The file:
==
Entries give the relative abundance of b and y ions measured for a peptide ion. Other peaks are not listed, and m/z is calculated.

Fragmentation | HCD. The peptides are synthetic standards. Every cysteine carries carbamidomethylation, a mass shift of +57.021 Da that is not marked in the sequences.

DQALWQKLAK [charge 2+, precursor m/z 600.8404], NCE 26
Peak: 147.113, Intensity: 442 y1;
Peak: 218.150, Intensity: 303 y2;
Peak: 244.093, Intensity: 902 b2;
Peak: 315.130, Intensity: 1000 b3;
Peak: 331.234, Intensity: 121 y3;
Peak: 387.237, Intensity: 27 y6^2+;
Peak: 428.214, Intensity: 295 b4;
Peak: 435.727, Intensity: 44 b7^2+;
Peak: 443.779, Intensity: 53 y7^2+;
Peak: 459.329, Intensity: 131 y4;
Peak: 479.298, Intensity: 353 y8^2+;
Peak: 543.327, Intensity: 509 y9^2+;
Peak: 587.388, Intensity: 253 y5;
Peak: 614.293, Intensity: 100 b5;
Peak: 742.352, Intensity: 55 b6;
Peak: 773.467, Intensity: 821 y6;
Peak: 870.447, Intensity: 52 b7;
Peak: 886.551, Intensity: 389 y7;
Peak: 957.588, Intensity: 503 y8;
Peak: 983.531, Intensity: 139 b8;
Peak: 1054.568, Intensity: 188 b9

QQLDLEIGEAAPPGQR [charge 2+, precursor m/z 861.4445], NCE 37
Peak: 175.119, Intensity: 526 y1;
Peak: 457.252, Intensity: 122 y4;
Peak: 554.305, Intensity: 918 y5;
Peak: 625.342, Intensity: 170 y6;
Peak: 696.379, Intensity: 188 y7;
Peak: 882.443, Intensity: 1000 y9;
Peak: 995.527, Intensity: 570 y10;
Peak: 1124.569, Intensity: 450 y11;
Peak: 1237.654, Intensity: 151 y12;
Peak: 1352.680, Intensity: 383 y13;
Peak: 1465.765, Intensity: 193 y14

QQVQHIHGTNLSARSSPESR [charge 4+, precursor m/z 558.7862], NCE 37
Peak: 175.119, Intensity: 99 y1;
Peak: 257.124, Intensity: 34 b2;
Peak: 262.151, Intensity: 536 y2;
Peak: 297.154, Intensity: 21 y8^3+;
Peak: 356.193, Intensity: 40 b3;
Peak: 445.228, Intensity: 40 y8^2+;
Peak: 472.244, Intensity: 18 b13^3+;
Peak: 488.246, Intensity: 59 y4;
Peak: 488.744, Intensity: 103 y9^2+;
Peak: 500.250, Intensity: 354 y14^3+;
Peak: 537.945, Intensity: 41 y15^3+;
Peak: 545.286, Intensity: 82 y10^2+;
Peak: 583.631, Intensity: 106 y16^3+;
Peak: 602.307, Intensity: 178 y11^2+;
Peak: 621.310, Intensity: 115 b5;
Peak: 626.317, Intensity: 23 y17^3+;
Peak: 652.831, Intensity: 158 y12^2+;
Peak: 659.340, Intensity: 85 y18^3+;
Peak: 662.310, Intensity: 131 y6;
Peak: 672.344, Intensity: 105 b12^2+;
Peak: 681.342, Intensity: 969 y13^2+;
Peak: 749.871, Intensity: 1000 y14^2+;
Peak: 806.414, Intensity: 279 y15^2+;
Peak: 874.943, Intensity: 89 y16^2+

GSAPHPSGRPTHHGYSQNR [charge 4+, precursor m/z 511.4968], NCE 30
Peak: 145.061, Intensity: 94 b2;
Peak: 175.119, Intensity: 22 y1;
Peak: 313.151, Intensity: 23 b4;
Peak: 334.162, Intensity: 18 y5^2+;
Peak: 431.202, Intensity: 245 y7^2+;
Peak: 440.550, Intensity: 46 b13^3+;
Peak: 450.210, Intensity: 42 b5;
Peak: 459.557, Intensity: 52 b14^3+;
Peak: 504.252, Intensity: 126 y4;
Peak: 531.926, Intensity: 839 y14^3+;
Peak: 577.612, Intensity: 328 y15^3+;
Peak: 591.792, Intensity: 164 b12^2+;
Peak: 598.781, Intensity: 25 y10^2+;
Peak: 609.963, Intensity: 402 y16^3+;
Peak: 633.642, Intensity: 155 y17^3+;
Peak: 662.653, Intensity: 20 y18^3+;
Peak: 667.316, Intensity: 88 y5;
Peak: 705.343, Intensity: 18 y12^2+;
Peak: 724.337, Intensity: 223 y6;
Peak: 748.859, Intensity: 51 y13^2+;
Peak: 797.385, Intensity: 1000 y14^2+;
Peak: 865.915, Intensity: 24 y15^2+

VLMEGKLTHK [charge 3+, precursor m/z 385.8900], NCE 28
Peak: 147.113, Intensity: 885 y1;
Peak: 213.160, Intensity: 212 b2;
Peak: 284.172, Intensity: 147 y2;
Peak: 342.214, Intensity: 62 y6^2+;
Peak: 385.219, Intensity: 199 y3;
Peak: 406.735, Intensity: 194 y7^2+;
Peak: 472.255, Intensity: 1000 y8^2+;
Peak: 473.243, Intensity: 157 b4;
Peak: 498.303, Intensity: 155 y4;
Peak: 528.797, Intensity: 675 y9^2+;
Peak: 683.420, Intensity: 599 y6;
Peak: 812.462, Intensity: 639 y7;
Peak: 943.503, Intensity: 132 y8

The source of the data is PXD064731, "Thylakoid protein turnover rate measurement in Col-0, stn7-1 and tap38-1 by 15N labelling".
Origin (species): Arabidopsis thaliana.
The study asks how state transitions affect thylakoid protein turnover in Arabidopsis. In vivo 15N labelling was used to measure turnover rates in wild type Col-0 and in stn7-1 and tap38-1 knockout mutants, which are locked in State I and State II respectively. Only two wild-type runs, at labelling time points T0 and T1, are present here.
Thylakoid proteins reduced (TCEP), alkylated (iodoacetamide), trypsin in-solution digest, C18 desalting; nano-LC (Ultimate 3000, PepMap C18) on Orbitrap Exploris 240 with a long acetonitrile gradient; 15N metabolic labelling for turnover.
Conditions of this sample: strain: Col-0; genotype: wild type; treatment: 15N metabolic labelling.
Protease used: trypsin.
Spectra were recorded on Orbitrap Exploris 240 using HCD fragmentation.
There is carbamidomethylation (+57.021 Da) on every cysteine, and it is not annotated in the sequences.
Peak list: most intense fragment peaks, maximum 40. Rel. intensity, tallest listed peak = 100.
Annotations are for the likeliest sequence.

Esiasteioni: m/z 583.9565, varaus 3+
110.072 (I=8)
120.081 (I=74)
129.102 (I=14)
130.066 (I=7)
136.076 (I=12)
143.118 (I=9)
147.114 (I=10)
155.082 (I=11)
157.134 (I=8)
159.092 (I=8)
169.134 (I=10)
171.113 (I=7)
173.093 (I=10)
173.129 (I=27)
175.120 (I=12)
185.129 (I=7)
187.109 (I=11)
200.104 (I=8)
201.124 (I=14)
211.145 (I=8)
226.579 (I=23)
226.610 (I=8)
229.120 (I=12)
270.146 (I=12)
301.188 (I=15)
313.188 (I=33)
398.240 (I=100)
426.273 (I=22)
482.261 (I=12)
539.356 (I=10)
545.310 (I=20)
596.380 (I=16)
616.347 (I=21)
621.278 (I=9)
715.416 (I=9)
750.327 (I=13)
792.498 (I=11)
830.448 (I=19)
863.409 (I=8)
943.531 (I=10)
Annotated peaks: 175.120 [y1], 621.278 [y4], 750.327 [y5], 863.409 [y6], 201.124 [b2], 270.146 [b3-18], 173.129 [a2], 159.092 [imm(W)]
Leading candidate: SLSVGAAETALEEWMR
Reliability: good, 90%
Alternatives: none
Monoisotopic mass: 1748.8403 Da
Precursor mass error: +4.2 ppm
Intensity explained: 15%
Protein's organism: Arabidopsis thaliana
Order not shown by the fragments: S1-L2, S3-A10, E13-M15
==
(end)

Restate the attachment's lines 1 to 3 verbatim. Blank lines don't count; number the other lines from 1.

Entries give the relative abundance of b and y ions measured for a peptide ion. Other peaks are not listed, and m/z is calculated.

Fragmentation | HCD. The peptides are synthetic standards. Every cysteine carries carbamidomethylation, a mass shift of +57.021 Da that is not marked in the sequences.

DQALWQKLAK [charge 2+, precursor m/z 600.8404], NCE 26